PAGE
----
In 1971, philosopher Judith Jarvis Thomson published “A Defense of Abortion.” It is perhaps the most famous and widely republished article in contemporary moral philosophy.
In this article, Thomson introduces us to her famous violinist analogy. You are asked to imagine that you have been kidnapped and rendered unconscious by a vigilante gang of classical music aficionados who have surgically connected you to an unconscious violinist for whom you are alone anatomically suited to be his organic dialysis machine until he fully recovers nine months later. You awake and are told that the violinist will die if you unplug yourself from him.
Thomson argues that even though the violinist has a right to life, you nevertheless have a right to unplug yourself from him. This allows her to make the point that even if X has a right to life, that right by itself does not entitle him to coerce Y to provide bodily aid and sustenance to X, even if such assistance is necessary to keep X alive. So to apply this to abortion, even if the fetus is a human person, it does not follow that abortion is always wrong, since no one, including a fetus, has a right to use another’s body against her will.
Although there are many critiques of this argument (I’ve published a few of them myself), there is a new one that I’d like to suggest: Thomson is not really granting the pro-life view of personhood.
Consider another analogy that Thomson employs, one that likens the unplanned arrival of unborn progeny in one’s life to “people-seeds [that] drift about in the air like pollen, and if you open your windows, one may drift in and take root in your carpets or upholstery.” Despite your best efforts to prevent the embedding of people seeds in your home, occasionally one takes root, resulting in a developing person-plant. Thomson, of course, believes that you are not morally required to allow the person-plant to reside in your home. You may uproot it without violating its rights.
But suppose that the people-seeds found their way into your home because you sowed them there, even though you had no intention of becoming a pod-parent. In this possible world, seed-sowing, as it is called, is a deeply emotional and pleasurable activity engaged in by two people who are attracted to each other. Being adept at the nuances of anthro-horticulture, they employ the requisite seed-icide provided to them by their local Planned Planthood, because they know and understand that the activity of seed-sowing exists for the purpose of sowing-seeds, even though people engage in it because of the pleasant and desirable sensations and emotions that accompany that activity.
Suppose people-seeds found their way into your home . . .
But a generative act remains a generative act even if those participating in it desire only its accompanying effects and do not explicitly intend that the act achieve its intrinsic purpose. In this revised version of the people-seed scenario, it seems that you are indeed responsible for the people-seeds that result from your seed-sowing.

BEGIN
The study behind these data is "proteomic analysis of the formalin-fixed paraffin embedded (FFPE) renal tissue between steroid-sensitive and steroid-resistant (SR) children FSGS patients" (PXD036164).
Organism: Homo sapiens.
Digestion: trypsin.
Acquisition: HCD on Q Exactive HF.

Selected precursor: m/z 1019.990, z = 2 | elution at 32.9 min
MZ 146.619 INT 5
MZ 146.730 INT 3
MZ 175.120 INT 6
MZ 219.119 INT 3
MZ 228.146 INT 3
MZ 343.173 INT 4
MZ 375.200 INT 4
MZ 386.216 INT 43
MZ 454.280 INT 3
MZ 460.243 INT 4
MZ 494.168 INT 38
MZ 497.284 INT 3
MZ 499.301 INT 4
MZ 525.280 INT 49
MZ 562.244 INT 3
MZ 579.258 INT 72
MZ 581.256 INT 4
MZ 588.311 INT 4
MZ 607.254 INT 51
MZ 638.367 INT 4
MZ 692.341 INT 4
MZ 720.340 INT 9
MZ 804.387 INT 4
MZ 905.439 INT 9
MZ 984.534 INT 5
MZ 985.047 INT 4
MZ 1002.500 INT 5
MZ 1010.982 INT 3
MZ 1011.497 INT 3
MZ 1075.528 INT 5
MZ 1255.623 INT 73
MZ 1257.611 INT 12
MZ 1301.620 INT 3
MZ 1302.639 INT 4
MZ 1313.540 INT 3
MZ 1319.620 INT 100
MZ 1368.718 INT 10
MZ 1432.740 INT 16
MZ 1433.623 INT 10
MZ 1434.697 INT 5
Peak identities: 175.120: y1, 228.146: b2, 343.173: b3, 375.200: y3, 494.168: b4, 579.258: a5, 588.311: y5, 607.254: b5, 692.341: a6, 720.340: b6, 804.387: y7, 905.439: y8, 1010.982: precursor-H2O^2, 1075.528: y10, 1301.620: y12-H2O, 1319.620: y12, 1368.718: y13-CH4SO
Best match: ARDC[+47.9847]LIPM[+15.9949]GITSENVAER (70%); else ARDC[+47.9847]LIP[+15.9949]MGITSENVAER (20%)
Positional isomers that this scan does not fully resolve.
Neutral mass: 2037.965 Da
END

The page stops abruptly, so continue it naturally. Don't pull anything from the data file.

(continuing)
Thomson depicts sex as an act not unlike the opening of your home’s screened-window for fresh air from an environment in which people-seeds drift freely and may accidentally embed themselves in your carpet and upholstery. Her pro-life critics, however, see sex as an act not unlike seed-sowing, a generative activity, initiated by human volition, intrinsically ordered to the production of people-seeds.
In the seed-drifting world, one has no special responsibility to the seeds and to the people-plants they generate. The acquisition of people-seeds is not the intelligible point of opening up a window, just as getting hit by a meteor is not the intelligible point of leaving your home in the morning. The connections between the acts and the events are accidental.
On the other hand, in the seed-sowing world, an essential property of a sowed seed is the generation of a mature version of itself as a plant-person. Consequently, Thomson’s seed-drifting world seems plausible to her because she rejects a philosophy of the human person that is embraced by virtually all prolifers: our sexual powers are ordered toward the generation of children whose progenitors are required to care for them.
What Thomson is granting, then, is a view of personhood consistent with the pro-life position only insofar as it is aligned with a minimalist understanding of autonomy and choice. That view isolates the individual from other persons – generationally, contemporaneously, and institutionally – except as those relationships arise from the individual’s explicit choice. But that is not the pro-life view of personhood.
The pro-life view is that human beings are persons-in-community and have certain obligations, responsibilities, and entitlements as members of their community that arise from their roles as mother, father, child, sibling, citizen, neighbor, etc. These roles are informed by institutions and ways of life that arose over time to account for, among other things, one’s proper relationship to others, which depends on a person’s degree of development (i.e., whether or not one is a child or an adult), the geographical proximity of those with whom one shares a common life, and what we owe those who cannot care for themselves due to age or infirmity. This also includes one’s responsibility for protecting and nurturing vulnerable and defenseless human beings who come into being as a result of one engaging in generative acts that have the intrinsic purpose of bringing such beings into existence.
Because of these institutions and ways of life – that have existed for generations and do not require one’s consent in order to have normative force – we often find ourselves in a network of relationships in which we are called upon to love those who sometimes can offer us very little in exchange for the good we provide to them. If Thomson had assumed that view of personhood for the sake of argument, her case would have collapsed.